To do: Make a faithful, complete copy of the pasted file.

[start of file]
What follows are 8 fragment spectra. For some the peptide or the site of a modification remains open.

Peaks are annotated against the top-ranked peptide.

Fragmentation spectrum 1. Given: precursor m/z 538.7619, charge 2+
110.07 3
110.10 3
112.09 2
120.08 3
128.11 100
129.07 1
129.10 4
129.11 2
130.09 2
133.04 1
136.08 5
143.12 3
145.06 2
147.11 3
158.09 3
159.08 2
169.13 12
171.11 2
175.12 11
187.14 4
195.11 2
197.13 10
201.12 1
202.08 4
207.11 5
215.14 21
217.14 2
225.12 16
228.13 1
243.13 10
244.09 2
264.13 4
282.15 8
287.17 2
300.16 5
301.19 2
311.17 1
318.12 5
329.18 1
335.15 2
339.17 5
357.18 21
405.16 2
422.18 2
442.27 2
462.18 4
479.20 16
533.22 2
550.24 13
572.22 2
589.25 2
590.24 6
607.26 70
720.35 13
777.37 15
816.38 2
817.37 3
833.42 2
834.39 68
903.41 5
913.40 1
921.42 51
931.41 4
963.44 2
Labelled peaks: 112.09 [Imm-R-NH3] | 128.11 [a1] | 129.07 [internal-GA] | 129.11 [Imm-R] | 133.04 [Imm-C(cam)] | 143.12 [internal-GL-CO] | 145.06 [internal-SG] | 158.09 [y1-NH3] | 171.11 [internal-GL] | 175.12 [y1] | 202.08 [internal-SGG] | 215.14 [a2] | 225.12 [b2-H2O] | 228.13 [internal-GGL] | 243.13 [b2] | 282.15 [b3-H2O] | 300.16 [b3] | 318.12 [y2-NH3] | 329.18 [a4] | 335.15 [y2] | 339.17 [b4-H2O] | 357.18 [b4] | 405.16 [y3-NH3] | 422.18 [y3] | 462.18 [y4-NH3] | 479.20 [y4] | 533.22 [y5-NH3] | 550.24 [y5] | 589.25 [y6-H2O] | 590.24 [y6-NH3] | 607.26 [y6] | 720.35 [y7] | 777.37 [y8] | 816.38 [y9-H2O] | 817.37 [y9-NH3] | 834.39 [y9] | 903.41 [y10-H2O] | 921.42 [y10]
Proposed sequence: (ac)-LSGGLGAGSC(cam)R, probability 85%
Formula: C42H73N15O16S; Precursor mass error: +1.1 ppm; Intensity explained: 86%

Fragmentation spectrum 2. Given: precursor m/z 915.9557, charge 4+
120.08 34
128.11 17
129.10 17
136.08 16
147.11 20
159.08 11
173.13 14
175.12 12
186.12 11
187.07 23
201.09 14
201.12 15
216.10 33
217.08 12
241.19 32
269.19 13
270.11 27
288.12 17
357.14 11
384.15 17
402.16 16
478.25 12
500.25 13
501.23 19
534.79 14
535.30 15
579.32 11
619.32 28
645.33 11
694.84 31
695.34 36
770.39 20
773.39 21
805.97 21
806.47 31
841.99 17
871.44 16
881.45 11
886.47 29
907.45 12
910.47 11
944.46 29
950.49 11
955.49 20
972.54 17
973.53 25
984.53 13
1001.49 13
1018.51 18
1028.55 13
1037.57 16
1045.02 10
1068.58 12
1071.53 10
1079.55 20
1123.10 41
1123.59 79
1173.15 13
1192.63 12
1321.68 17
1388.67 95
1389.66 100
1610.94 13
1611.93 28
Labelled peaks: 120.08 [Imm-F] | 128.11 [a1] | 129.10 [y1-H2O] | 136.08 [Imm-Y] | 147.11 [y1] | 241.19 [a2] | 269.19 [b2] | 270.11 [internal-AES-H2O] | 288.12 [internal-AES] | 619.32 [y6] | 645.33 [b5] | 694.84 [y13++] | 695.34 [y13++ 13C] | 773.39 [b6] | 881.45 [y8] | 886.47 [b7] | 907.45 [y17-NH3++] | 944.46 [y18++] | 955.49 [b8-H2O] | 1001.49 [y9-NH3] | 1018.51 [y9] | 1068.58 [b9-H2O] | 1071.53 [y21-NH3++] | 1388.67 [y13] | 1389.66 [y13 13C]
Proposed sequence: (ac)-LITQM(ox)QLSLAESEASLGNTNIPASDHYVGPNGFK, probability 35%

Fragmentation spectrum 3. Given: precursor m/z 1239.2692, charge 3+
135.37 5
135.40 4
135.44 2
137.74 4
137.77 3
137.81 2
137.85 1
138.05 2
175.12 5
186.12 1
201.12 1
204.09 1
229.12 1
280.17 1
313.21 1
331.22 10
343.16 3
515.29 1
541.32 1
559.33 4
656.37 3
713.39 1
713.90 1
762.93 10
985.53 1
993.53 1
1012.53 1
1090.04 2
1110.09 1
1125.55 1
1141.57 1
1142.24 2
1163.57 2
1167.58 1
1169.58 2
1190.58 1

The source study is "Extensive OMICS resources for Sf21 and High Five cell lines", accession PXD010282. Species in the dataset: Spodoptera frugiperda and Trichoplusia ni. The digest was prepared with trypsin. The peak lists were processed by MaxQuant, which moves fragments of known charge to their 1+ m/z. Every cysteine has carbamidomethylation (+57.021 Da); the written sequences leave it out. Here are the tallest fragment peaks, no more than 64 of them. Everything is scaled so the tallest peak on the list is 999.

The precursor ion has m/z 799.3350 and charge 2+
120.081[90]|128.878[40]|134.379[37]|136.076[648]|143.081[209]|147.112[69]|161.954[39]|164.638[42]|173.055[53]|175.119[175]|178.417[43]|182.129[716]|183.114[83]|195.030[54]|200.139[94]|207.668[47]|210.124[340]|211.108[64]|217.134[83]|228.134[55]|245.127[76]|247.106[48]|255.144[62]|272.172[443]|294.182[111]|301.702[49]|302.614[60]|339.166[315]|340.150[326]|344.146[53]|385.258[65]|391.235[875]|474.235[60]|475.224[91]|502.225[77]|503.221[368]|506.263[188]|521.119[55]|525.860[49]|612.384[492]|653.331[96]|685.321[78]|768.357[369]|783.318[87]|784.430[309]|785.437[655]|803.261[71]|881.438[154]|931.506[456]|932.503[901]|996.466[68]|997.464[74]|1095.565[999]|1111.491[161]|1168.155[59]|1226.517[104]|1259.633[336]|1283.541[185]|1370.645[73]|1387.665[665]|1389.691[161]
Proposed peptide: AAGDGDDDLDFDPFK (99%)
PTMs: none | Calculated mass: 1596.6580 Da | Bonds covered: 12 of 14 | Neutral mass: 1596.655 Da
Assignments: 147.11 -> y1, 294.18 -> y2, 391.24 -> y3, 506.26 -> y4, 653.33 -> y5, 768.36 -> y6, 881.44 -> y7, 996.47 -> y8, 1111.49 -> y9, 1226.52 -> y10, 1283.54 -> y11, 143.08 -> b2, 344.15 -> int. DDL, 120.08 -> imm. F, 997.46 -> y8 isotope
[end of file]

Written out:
What follows are 8 fragment spectra. For some the peptide or the site of a modification remains open.

Peaks are annotated against the top-ranked peptide.

Fragmentation spectrum 1. Given: precursor m/z 538.7619, charge 2+
110.07 3
110.10 3
112.09 2
120.08 3
128.11 100
129.07 1
129.10 4
129.11 2
130.09 2
133.04 1
136.08 5
143.12 3
145.06 2
147.11 3
158.09 3
159.08 2
169.13 12
171.11 2
175.12 11
187.14 4
195.11 2
197.13 10
201.12 1
202.08 4
207.11 5
215.14 21
217.14 2
225.12 16
228.13 1
243.13 10
244.09 2
264.13 4
282.15 8
287.17 2
300.16 5
301.19 2
311.17 1
318.12 5
329.18 1
335.15 2
339.17 5
357.18 21
405.16 2
422.18 2
442.27 2
462.18 4
479.20 16
533.22 2
550.24 13
572.22 2
589.25 2
590.24 6
607.26 70
720.35 13
777.37 15
816.38 2
817.37 3
833.42 2
834.39 68
903.41 5
913.40 1
921.42 51
931.41 4
963.44 2
Labelled peaks: 112.09 [Imm-R-NH3] | 128.11 [a1] | 129.07 [internal-GA] | 129.11 [Imm-R] | 133.04 [Imm-C(cam)] | 143.12 [internal-GL-CO] | 145.06 [internal-SG] | 158.09 [y1-NH3] | 171.11 [internal-GL] | 175.12 [y1] | 202.08 [internal-SGG] | 215.14 [a2] | 225.12 [b2-H2O] | 228.13 [internal-GGL] | 243.13 [b2] | 282.15 [b3-H2O] | 300.16 [b3] | 318.12 [y2-NH3] | 329.18 [a4] | 335.15 [y2] | 339.17 [b4-H2O] | 357.18 [b4] | 405.16 [y3-NH3] | 422.18 [y3] | 462.18 [y4-NH3] | 479.20 [y4] | 533.22 [y5-NH3] | 550.24 [y5] | 589.25 [y6-H2O] | 590.24 [y6-NH3] | 607.26 [y6] | 720.35 [y7] | 777.37 [y8] | 816.38 [y9-H2O] | 817.37 [y9-NH3] | 834.39 [y9] | 903.41 [y10-H2O] | 921.42 [y10]
Proposed sequence: (ac)-LSGGLGAGSC(cam)R, probability 85%
Formula: C42H73N15O16S; Precursor mass error: +1.1 ppm; Intensity explained: 86%

Fragmentation spectrum 2. Given: precursor m/z 915.9557, charge 4+
120.08 34
128.11 17
129.10 17
136.08 16
147.11 20
159.08 11
173.13 14
175.12 12
186.12 11
187.07 23
201.09 14
201.12 15
216.10 33
217.08 12
241.19 32
269.19 13
270.11 27
288.12 17
357.14 11
384.15 17
402.16 16
478.25 12
500.25 13
501.23 19
534.79 14
535.30 15
579.32 11
619.32 28
645.33 11
694.84 31
695.34 36
770.39 20
773.39 21
805.97 21
806.47 31
841.99 17
871.44 16
881.45 11
886.47 29
907.45 12
910.47 11
944.46 29
950.49 11
955.49 20
972.54 17
973.53 25
984.53 13
1001.49 13
1018.51 18
1028.55 13
1037.57 16
1045.02 10
1068.58 12
1071.53 10
1079.55 20
1123.10 41
1123.59 79
1173.15 13
1192.63 12
1321.68 17
1388.67 95
1389.66 100
1610.94 13
1611.93 28
Labelled peaks: 120.08 [Imm-F] | 128.11 [a1] | 129.10 [y1-H2O] | 136.08 [Imm-Y] | 147.11 [y1] | 241.19 [a2] | 269.19 [b2] | 270.11 [internal-AES-H2O] | 288.12 [internal-AES] | 619.32 [y6] | 645.33 [b5] | 694.84 [y13++] | 695.34 [y13++ 13C] | 773.39 [b6] | 881.45 [y8] | 886.47 [b7] | 907.45 [y17-NH3++] | 944.46 [y18++] | 955.49 [b8-H2O] | 1001.49 [y9-NH3] | 1018.51 [y9] | 1068.58 [b9-H2O] | 1071.53 [y21-NH3++] | 1388.67 [y13] | 1389.66 [y13 13C]
Proposed sequence: (ac)-LITQM(ox)QLSLAESEASLGNTNIPASDHYVGPNGFK, probability 35%

Fragmentation spectrum 3. Given: precursor m/z 1239.2692, charge 3+
135.37 5
135.40 4
135.44 2
137.74 4
137.77 3
137.81 2
137.85 1
138.05 2
175.12 5
186.12 1
201.12 1
204.09 1
229.12 1
280.17 1
313.21 1
331.22 10
343.16 3
515.29 1
541.32 1
559.33 4
656.37 3
713.39 1
713.90 1
762.93 10
985.53 1
993.53 1
1012.53 1
1090.04 2
1110.09 1
1125.55 1
1141.57 1
1142.24 2
1163.57 2
1167.58 1
1169.58 2
1190.58 1

The source study is "Extensive OMICS resources for Sf21 and High Five cell lines", accession PXD010282. Species in the dataset: Spodoptera frugiperda and Trichoplusia ni. The digest was prepared with trypsin. The peak lists were processed by MaxQuant, which moves fragments of known charge to their 1+ m/z. Every cysteine has carbamidomethylation (+57.021 Da); the written sequences leave it out. Here are the tallest fragment peaks, no more than 64 of them. Everything is scaled so the tallest peak on the list is 999.

The precursor ion has m/z 799.3350 and charge 2+
120.081[90]|128.878[40]|134.379[37]|136.076[648]|143.081[209]|147.112[69]|161.954[39]|164.638[42]|173.055[53]|175.119[175]|178.417[43]|182.129[716]|183.114[83]|195.030[54]|200.139[94]|207.668[47]|210.124[340]|211.108[64]|217.134[83]|228.134[55]|245.127[76]|247.106[48]|255.144[62]|272.172[443]|294.182[111]|301.702[49]|302.614[60]|339.166[315]|340.150[326]|344.146[53]|385.258[65]|391.235[875]|474.235[60]|475.224[91]|502.225[77]|503.221[368]|506.263[188]|521.119[55]|525.860[49]|612.384[492]|653.331[96]|685.321[78]|768.357[369]|783.318[87]|784.430[309]|785.437[655]|803.261[71]|881.438[154]|931.506[456]|932.503[901]|996.466[68]|997.464[74]|1095.565[999]|1111.491[161]|1168.155[59]|1226.517[104]|1259.633[336]|1283.541[185]|1370.645[73]|1387.665[665]|1389.691[161]
Proposed peptide: AAGDGDDDLDFDPFK (99%)
PTMs: none | Calculated mass: 1596.6580 Da | Bonds covered: 12 of 14 | Neutral mass: 1596.655 Da
Assignments: 147.11 -> y1, 294.18 -> y2, 391.24 -> y3, 506.26 -> y4, 653.33 -> y5, 768.36 -> y6, 881.44 -> y7, 996.47 -> y8, 1111.49 -> y9, 1226.52 -> y10, 1283.54 -> y11, 143.08 -> b2, 344.15 -> int. DDL, 120.08 -> imm. F, 997.46 -> y8 isotope